The third father-son pair is that of Parkash Singh Badal, the former Akali Dal chief minister of Punjab, and his son, Sukhbir. The duo were arrested and jailed -- they have since been released on bail by the courts -- on charges of illegal assets. The Akali Dal accuses the current chief minister of Punjab, Captain Amarinder Singh, of pursuing a vendetta. The party has vowed to do all it can to unseat him -- something that has almost certainly emboldened Rajinder Kaur Bhattal (herself a former Congress chief minister, and currently agriculture minister in the Amarinder Singh cabinet). The result has been an open revolt in the Punjab Congress Legislature Party, with the numbers split almost equally between Amarinder Singh and Bhattal.

Amarinder Singh evidently suspects the Badals of being in the plot. Hours ago, as I write, a sub-inspector of the Punjab police was caught outside Sukhbir Badal's house in Delhi. He said his team had been asked to keep an eye on the Badals, on Pramod Mahajan, and on Rajinder Kaur Bhattal.

Readers may recall that a similar provocation -- policemen from Haryana being posted outside Rajiv Gandhi's house -- was the pretext used by the Congress (I) to withdraw support from the Chandra Shekhar ministry in 1991. It would be an ironic footnote to that incident if this, another botched-up surveillance job, gave the green signal for the fall of Amarinder Singh.

I am not sure how Sonia Gandhi proposes to deal with all this mess. Chhattisgarh is outside her control, and in the hands of the Central Bureau of Investigation. She seems to have left her Congress colleagues in Kerala to their fate. And now even Punjab is slipping away. But that is not surprising; dynasty may give someone an initial boost in politics but success demands more skills. Does Sonia Gandhi possess them?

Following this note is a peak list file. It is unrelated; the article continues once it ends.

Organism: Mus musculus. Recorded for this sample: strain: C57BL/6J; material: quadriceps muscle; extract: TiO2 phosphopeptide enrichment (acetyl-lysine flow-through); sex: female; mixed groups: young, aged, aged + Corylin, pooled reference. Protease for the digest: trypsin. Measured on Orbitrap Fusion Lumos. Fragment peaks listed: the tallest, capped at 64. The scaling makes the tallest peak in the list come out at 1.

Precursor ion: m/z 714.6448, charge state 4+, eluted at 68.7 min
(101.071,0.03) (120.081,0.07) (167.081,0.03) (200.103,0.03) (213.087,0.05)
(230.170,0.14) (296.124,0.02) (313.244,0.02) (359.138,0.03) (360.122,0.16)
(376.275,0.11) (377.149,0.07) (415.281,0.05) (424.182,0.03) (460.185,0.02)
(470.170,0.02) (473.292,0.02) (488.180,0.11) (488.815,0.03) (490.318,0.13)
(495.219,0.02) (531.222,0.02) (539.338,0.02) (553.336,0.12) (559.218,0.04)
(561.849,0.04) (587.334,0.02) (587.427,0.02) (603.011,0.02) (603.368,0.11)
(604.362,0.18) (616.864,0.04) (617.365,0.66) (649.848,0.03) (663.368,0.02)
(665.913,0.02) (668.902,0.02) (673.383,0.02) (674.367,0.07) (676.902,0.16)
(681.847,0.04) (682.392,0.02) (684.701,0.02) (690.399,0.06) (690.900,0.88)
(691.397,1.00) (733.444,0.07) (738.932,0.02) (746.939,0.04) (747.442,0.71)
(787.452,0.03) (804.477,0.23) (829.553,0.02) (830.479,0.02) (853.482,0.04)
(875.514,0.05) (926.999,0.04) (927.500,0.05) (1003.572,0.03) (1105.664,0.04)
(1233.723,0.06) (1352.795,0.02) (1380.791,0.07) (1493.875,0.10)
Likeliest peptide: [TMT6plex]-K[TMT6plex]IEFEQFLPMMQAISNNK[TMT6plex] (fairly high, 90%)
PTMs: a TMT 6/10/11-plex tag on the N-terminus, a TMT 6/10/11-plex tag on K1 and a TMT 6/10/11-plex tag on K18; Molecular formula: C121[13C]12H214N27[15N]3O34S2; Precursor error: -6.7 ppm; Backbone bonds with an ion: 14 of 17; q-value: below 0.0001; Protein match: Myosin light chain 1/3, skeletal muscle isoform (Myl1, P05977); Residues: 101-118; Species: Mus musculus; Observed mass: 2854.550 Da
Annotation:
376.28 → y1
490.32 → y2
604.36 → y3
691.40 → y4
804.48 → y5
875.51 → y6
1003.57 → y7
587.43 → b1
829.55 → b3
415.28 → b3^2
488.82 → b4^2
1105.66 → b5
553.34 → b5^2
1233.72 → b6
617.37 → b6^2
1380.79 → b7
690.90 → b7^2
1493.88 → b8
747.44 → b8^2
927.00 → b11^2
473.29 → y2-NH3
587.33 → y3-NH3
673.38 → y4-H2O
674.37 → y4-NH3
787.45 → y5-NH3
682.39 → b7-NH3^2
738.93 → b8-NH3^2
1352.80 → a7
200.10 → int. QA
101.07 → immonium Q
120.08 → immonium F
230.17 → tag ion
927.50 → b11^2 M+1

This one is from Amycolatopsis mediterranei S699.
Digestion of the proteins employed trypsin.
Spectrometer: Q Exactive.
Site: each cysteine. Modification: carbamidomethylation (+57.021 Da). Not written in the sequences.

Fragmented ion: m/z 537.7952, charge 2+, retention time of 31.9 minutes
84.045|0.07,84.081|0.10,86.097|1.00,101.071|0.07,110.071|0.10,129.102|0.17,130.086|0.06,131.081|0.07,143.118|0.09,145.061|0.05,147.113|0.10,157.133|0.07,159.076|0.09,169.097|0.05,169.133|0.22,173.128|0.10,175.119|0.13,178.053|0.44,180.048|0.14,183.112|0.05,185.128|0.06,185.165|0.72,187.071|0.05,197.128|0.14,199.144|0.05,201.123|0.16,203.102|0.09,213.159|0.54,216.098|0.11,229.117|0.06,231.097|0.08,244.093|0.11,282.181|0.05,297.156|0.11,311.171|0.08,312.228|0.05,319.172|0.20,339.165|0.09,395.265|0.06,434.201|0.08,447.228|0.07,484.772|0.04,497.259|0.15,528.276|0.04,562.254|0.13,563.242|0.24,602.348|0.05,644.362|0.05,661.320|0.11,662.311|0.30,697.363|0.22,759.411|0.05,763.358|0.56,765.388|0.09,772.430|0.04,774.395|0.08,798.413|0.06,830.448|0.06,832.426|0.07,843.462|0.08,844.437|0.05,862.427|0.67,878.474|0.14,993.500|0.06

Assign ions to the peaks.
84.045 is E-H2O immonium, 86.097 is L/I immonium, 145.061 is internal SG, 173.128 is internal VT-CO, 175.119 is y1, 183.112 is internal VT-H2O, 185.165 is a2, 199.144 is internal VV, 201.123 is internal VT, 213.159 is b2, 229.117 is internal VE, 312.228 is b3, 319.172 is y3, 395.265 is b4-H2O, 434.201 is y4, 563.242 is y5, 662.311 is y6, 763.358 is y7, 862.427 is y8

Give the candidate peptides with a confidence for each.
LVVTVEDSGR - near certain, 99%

T V R Shenoy


Share your comments


 What do you think about the story?




Read what others have to say:


Number of User Comments: 8




Sub: Can Sonia deal with the mess?

Yes ofcourse. We should not forget that congress is a party which ruled our country for 45 years. Their leader still inspires the large mass ...


Posted by asokan





Sub: comments

A good article. The political system needs change.


Posted by Sunish Samuel





Sub: Mrs. Gandhi can if ................

I think Sonia Gandhi is a puppet in the hands of "High Command" who is unlikely to allow Mrs. Gandhi to have a mind of ...


Posted by Sharad Korde, Thane





Sub: DOES INDIA NEED SONIA?!!

This is the exact question that has been coming to my mind often, whenever people pose the question, why not Sonia! Thanks to the visual ...


Posted by J.N. Kini





Sub: One of the most irrelevent and badly written article

If shenoy reads the article himself again, he too will know that this article has nothing in it. I dont know what one is supposed ...


Posted by Kedarnath




Disclaimer

Advertisement






Copyright 2005 Rediff.com India Limited. All Rights Reserved.